Mary Jordan and Kevin Sullivan are journalists for The Washington Post who write about national and foreign news. They are longtime foreign correspondents who have been based in Tokyo, Mexico City and London. Winners of the 2003 Pulitzer Prize for international reporting, they are also the authors of The Prison Angel: Mother Antonia's Journey from Beverly Hills to a Life of Service in a Mexican Jail. They live in Washington, D.C., with their two children.
Born in Beverly Hills, Clarke was raised around the glamour of Hollywood and looked like a star herself, a beautiful blonde reminiscent of Grace Kelly. The choreographer Busby Berkeley spotted her at a restaurant and offered her a job, but Mary's dream was to be a happy wife and mother. She raised seven children, but her two unfulfilling marriages ended in divorce. Then in the late 1960s, in midlife, she began devoting herself to charity work, realizing she had an extraordinary talent for drumming up donations for the sick and poor.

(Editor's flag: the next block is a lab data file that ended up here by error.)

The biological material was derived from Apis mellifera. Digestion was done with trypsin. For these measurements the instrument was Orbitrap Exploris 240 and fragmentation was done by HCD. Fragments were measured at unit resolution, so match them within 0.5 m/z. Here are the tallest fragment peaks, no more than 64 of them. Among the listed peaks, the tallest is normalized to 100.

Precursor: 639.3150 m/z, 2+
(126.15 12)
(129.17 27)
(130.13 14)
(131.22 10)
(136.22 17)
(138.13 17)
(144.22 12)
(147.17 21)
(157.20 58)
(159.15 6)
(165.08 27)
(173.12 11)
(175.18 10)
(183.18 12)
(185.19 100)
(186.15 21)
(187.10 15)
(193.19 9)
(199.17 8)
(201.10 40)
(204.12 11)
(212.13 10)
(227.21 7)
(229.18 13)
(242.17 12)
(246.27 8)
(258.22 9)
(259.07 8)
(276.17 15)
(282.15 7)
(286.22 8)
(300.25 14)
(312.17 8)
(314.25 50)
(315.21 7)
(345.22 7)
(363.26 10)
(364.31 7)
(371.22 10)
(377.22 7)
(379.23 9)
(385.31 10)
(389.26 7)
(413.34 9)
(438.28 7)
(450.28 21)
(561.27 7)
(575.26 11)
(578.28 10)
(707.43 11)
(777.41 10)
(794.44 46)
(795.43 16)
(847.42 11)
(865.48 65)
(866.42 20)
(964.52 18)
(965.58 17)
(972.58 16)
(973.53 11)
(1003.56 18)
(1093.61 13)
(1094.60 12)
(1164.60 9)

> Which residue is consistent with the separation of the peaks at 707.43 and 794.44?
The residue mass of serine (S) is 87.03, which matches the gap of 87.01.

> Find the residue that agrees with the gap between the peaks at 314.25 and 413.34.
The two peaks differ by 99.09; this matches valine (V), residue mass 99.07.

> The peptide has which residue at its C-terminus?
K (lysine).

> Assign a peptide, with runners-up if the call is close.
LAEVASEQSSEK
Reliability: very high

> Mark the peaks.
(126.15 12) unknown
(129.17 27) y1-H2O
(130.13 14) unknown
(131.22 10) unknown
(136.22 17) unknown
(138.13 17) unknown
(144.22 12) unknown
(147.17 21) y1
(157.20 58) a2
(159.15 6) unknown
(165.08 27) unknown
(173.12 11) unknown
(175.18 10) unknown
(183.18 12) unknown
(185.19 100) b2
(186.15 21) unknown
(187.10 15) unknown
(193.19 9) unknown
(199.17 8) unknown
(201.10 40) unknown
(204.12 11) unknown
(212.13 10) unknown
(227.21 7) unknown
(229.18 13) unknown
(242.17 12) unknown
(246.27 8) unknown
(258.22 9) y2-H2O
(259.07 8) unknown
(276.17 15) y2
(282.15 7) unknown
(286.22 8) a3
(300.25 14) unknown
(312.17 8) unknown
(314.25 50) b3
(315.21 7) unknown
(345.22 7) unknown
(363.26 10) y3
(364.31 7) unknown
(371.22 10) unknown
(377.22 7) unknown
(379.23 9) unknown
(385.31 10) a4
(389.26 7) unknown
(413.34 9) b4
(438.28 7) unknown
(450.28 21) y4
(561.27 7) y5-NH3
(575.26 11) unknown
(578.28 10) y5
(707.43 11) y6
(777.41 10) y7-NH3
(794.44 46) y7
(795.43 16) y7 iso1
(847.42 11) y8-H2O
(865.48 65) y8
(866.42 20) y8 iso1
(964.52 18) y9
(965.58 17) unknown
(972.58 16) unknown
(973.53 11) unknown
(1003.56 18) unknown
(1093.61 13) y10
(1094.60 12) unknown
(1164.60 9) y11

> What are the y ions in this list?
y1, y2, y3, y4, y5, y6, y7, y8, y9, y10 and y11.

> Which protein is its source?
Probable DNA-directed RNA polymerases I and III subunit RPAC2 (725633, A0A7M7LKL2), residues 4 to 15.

On one charity mission across the Mexican border to the drug-trafficking capitol of Tijuana, she visited La Mesa prison and experienced an intense feeling that she had found her true life's work. As she recalls, "I felt like I had come home." Receiving the blessings of the Catholic Church for her mission, on March 19, 1977, at the age of fifty, she moved into a cell in La Mesa, sleeping on a bunk with female prisoners above and below her. Nearly twenty-eight years later she is still living in that cell, and the remarkable power of her spiritual counseling to the prisoners has become legendary.
The story of both one woman's profound journey of discovery and growth and of the deep spiritual awakenings she has called forth in so many lost souls, The Prison Angel is an astonishing testament to the powers of personal transformation.